Every conceivable corner of the garden, where the Invisible Workshop is now all too visible, has been buzzing with inquisitive swarms of eager holiday makers whose uninformed prying has made progress impossible. I can handle a few on a good day, Vitalstatistix most of the time, Unhygenix occasionally but the hordes were more than I could manage and I retreated indoors in a fit of humbug.
There aren’t many boat jobs that can be done inside but I did manage to do the braiding on the oars and the turks heads which I found out how to do on this site, linked from intheboatshed.net. All the oars need now is another coat of epoxy.
Today the business men and women are back in
Then I had a long, hard look at the taped seams and decided that they had to be filled and faired if I’m to get anything like a smooth finish. And that took up all the afternoon.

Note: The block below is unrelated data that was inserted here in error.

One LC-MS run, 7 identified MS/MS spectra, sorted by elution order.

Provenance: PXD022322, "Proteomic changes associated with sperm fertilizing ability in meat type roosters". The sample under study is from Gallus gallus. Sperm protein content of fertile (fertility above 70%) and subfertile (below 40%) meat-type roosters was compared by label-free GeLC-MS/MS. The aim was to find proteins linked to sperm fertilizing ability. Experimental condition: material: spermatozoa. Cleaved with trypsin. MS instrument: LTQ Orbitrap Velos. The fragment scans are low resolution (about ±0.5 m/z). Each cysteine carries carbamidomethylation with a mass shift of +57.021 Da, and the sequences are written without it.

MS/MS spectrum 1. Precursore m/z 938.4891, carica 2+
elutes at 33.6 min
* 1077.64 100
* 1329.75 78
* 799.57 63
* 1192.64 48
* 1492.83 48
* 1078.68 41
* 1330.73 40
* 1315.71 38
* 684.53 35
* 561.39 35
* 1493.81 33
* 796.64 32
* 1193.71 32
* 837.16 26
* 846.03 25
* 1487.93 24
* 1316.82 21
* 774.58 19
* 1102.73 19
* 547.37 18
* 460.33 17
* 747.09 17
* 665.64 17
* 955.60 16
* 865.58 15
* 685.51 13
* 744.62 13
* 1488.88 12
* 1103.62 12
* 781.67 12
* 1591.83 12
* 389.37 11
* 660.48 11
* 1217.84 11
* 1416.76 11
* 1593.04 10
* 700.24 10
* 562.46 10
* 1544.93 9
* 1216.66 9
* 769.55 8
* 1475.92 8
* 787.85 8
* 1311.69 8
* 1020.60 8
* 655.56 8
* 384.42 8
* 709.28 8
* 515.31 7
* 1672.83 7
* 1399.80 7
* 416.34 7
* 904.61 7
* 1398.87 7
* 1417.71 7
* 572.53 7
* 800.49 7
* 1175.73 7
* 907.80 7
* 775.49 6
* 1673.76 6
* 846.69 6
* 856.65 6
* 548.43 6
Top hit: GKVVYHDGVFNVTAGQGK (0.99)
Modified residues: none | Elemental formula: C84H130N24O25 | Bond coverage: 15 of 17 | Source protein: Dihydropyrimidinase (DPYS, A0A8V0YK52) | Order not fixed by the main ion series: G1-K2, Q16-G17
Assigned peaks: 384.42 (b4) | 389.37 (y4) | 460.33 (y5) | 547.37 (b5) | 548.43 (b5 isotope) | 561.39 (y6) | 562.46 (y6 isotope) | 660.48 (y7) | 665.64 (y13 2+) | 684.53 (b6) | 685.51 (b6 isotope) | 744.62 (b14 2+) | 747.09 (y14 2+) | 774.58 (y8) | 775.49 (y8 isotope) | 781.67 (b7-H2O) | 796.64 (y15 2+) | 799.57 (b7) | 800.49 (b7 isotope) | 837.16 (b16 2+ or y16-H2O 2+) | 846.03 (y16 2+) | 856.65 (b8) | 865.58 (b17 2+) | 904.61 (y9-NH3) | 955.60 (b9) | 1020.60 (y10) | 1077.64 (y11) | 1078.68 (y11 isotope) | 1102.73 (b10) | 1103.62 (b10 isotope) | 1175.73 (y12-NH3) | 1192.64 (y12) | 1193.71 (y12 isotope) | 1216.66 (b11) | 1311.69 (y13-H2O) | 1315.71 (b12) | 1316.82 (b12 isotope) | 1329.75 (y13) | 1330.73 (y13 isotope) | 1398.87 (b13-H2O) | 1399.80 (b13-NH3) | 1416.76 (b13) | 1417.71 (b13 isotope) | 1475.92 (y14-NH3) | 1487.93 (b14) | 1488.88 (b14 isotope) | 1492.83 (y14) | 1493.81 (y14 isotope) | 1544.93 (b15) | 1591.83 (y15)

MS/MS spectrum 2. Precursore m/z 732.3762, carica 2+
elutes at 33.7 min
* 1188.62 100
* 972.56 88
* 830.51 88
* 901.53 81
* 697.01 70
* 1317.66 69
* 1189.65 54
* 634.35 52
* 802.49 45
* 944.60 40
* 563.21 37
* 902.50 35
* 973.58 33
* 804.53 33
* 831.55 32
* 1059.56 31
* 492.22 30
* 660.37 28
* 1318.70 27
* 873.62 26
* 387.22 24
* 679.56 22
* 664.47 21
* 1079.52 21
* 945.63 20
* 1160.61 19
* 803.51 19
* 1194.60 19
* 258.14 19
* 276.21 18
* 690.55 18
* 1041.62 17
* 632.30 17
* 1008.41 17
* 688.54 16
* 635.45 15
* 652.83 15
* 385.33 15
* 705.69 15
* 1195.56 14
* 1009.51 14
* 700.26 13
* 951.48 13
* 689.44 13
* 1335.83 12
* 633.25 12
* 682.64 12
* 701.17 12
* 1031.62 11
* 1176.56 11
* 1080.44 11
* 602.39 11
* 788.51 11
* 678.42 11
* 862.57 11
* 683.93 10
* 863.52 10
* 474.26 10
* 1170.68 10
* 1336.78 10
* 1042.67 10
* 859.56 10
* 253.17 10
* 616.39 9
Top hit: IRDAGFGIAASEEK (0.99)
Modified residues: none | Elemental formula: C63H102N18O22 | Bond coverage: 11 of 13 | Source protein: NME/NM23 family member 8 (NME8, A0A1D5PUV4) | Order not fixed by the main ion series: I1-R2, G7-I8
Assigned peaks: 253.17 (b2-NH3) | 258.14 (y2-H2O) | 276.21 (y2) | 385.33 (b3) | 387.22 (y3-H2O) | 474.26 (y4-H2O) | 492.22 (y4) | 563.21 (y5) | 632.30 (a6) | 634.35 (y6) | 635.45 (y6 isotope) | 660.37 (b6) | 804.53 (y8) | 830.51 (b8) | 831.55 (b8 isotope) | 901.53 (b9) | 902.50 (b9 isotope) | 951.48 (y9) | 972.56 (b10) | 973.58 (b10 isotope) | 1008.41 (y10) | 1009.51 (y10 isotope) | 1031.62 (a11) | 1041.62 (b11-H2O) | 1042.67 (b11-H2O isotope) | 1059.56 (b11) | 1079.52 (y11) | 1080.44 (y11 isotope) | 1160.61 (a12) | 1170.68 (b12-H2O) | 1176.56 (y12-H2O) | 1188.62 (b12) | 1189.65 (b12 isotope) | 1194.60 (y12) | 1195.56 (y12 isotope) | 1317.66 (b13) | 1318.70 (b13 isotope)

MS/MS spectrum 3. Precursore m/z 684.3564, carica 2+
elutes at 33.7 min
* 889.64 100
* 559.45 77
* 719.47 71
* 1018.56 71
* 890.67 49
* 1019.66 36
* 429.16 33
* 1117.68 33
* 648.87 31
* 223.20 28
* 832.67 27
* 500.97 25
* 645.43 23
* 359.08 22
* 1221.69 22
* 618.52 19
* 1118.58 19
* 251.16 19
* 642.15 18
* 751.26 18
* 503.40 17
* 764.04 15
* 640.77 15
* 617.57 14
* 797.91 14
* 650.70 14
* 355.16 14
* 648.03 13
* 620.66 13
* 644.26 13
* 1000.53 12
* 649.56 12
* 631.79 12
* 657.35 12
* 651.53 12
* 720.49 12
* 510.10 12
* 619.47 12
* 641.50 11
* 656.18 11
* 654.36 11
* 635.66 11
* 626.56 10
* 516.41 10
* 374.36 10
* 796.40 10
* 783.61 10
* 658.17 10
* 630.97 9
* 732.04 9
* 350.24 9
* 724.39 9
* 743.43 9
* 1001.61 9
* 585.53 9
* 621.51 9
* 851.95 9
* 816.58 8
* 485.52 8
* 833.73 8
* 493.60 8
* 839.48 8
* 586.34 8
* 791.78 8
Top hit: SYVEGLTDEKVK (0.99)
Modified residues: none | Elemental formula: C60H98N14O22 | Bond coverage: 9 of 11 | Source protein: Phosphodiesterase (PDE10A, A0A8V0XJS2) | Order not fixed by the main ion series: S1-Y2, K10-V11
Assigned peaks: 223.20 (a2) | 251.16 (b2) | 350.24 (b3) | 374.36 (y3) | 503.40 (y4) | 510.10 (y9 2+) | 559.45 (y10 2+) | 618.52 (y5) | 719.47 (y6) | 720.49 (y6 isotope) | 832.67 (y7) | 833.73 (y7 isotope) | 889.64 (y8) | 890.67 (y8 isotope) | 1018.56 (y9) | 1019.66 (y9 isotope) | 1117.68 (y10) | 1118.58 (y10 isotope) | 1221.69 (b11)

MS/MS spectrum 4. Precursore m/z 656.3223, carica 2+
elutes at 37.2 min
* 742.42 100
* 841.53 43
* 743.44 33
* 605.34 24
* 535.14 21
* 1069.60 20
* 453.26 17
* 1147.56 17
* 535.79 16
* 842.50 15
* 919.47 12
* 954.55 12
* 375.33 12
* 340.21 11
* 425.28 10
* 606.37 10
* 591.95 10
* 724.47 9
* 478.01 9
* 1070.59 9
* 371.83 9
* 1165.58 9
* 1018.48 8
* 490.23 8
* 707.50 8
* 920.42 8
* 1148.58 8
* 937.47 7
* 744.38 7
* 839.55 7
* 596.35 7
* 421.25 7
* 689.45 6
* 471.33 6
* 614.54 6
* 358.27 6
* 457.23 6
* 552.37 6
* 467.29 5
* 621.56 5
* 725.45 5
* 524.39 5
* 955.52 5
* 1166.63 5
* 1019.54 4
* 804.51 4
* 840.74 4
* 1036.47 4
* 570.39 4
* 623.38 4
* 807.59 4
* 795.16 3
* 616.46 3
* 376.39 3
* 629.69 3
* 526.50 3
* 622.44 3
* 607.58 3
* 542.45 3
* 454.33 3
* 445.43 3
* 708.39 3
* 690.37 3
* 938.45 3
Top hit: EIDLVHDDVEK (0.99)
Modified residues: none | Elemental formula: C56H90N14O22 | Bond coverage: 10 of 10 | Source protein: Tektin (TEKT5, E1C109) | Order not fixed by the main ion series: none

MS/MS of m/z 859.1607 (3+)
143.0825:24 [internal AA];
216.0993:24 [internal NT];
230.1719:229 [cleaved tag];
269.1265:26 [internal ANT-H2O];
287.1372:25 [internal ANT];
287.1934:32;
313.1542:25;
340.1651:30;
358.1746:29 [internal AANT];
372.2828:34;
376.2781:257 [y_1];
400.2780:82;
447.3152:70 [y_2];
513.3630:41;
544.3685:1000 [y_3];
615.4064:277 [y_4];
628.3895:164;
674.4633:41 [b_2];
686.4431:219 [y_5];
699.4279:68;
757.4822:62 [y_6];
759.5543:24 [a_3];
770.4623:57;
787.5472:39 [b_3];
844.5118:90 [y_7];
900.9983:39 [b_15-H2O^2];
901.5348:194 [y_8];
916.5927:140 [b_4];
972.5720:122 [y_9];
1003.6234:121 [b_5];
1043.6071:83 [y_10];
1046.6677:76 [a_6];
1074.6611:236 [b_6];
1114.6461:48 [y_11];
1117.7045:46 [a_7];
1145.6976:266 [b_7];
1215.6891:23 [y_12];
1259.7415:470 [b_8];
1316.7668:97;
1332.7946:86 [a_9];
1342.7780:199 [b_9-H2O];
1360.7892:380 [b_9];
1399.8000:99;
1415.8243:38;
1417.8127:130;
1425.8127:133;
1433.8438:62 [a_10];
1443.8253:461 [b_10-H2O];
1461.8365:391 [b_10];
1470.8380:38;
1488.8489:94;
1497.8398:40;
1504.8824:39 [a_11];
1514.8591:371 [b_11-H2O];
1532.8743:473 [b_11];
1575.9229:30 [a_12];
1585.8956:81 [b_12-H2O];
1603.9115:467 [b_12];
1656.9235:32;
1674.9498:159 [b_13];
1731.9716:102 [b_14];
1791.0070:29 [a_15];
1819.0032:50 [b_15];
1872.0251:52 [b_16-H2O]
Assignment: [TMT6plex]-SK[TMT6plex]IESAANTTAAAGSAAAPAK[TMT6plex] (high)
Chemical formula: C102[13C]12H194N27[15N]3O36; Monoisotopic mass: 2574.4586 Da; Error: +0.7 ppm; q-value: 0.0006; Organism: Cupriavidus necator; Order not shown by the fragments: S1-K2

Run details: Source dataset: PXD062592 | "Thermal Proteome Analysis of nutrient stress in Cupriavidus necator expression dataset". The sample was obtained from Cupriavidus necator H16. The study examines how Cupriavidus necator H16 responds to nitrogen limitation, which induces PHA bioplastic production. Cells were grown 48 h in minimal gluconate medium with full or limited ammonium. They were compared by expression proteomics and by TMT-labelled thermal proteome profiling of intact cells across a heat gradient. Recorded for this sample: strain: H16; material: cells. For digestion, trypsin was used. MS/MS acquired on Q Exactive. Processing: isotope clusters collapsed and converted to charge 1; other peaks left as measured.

Onawind Blue has received lots of praise over the last few days, a couple of friends have been round specifically to view the boat and each time I have pulled the cover off a small crowd has gathered and both Onawind Blue and I have soaked up the ooohs and ahhhs. Unfortunately praise isn’t the only thing she’s been soaking up recently. She has been thoroughly drenched several times as I played a losing game of ‘catch me if you can’ with the spring showers. Every time the cover was off so that the hull could dry out it rained, then I’d put the cover back on and the sun would come out and so on and so on. However, it did at least establish that Mr Mushroom had sold me bona fide marine ply—anything else would have delaminated. It was no doubt unjust to question Mr Mushroom’s integrity, albeit silently, but having been a sucker for years now, bringing home everything from out of date cement to wine glasses that spontaneously shatter, I’m wary of being sold ‘cat for hare’ as they say out here.